Jan 19, 2020 @ 19:47:44

    I thought the back story was wonderfully written – then I read the poem, which surpasses it. Such a beautiful, tender memory, so beautifully and tenderly told.

    I trust the memorial service was a source of love and comfort, among other things.

    Like Beverly, I’ve walked this road, and I echo what she says. Also I’m glad you are writing, and staying connected to the writing community – that helped me, in my time.

    Reply

    • kanzensakura
      Jan 19, 2020 @ 20:46:46

      Thank you Rosemary. People tell me this who have survived. These are encouraging words although at this point, it hardly seems possible. I am writing and trying to communicate without being too whiny or angry about Brad’s death. I am grateful for your words.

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      Reply

  10. Sumana Roy
    Jan 20, 2020 @ 01:00:21

    What moved me deeply in this poem is its very soft, tender touch, from fond memories to the downy flakes around and the profound love.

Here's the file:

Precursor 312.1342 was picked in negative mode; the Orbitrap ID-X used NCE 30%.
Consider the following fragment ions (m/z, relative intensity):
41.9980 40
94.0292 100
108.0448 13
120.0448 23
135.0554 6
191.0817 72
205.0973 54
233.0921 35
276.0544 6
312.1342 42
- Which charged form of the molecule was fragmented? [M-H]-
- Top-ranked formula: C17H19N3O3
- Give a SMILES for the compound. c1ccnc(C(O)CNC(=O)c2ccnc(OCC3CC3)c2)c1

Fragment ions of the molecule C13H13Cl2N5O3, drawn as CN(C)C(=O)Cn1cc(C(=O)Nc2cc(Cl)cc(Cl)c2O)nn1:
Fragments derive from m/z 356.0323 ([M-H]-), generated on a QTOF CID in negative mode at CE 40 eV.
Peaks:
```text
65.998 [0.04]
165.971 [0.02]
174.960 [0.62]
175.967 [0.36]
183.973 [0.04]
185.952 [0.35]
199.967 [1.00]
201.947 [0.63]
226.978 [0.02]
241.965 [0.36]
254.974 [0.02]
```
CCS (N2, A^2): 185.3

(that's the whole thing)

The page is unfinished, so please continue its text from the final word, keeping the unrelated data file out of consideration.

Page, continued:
Reply

  11. kim881
    Jan 20, 2020 @ 03:34:21

    A difficult day for you, Toni, and you have survived it and poured your grief into beautiful words. How wonderful that it snowed for Brad. I love how you incorporated the anecdote about the opium bottles into your poem in the lines:
    ‘they hadn’t done much trapping of spirits
    but they sparkled gloriously in the sun,
    shivered in the rain,
    slept through the snow’.
    The memory of your first snow together is so touching, and the final lines made me cry.

    Reply

  12. hhennenburg
    Jan 20, 2020 @ 12:20:50

    Oh, Toni, what a beautiful and, I hope, comforting thought. There is so much love and meaning woven throughout this piece. I hope the writing is as supportive to you as it is impactful for your readers. Sending love.

    Reply

  13. susanstoo
    Jan 20, 2020 @ 13:27:05

    Hauntingly beautiful! I suspect the answer is yes, you two are held somewhere, if not in the bottle, then in the heart. I love the link of past and present here, the prose story you tell about the buried opium bottles that you had irradiated and the colors/sparkles twirling now in the crepe myrtle. I remember those trees from living in Williamsburg VA, though I never saw a bottle tree. Only after your poem am I tempted to hang them–the phrase reminded me too much of “strange fruit.” Your poem makes them beautiful again.